There is an old saying that it isn’t about who you play, but rather when you play them.  Had the Philadelphia Flyers played the back-to-back games against the Minnesota Wild two weeks ago, they may have had better success.


Instead they caught goaltender Devan Dubnyk during one of the hottest streaks of his career.  After making 32 saves in a 1-0 shutout of the Flyers Saturday night, he made 30 saves to repeat the feat in St. Paul tonight.


There are a lot of adjectives that can be used to describe the first period and exciting is not one of them.  The two teams combined for 13 total shots in opening 20 minutes with the first one of the night going in for the home team.


Just 12 seconds after the opening faceoff, lost by Jordan Weal, Eric Stall stripped Ivan Provorov of the puck below the left circle and fed Nino Niederretier in the slot where he ripped a top-shelf one-timer that beat Brian Elliott to the near corner of the net.  Niederretier became the first Wild player not named Jason Zucker to score in the last three games.


Midway the second period, Scott Laughton had the Flyers best scoring chance of the night as he was set up right in front of the net by Michael Raffl, but was denied twice by goaltender Dubnyk.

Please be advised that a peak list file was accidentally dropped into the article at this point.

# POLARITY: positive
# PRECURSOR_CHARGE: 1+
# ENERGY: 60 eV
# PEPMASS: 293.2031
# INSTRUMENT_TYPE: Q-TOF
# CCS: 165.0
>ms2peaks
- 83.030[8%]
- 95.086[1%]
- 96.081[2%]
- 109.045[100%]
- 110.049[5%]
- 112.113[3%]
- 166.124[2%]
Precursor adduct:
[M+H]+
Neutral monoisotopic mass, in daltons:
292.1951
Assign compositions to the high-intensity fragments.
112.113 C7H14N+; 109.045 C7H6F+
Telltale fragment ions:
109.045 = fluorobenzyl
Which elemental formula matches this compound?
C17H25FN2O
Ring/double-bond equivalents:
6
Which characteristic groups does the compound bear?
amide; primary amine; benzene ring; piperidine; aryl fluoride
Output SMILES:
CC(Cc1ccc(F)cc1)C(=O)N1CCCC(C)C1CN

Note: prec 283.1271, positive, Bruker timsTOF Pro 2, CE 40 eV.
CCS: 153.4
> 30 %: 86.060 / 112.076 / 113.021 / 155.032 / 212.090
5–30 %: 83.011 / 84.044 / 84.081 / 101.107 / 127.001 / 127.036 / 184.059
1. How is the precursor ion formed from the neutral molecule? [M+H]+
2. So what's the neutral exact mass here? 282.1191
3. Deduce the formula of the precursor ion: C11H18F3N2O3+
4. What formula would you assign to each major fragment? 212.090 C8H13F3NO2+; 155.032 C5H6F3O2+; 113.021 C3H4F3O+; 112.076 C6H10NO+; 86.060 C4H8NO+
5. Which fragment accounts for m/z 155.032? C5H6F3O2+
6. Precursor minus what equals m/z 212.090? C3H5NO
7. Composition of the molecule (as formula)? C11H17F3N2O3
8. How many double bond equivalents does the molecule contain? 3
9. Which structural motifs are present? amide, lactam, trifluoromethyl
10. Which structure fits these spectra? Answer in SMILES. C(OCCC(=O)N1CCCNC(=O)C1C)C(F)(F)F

Dubnyk made the 101st consecutive save during his long shutout streak by stopping Dale Weise on a breakaway chance about five minutes into the third period to keep the game at 1-0.


Eric Staal added an empty net goal with just 1:09 remaining to seal the season series sweep of the Flyers.  Zucker continued his hot streak by added another empty net goal about 30 seconds later for his seventh goal in the last four games. 


Dubnyk capped off his night with an assist on the Zucker goal.  He now has three straight shutouts and has gone over a 195 minutes since he last gave up a goal.


The Flyers are back in action on Thursday night at the Winnipeg Jets where they can hopefully figure out how to score some goals again.  It has been 156:09 of game time since their last goal. 

Image Credit: Getty Images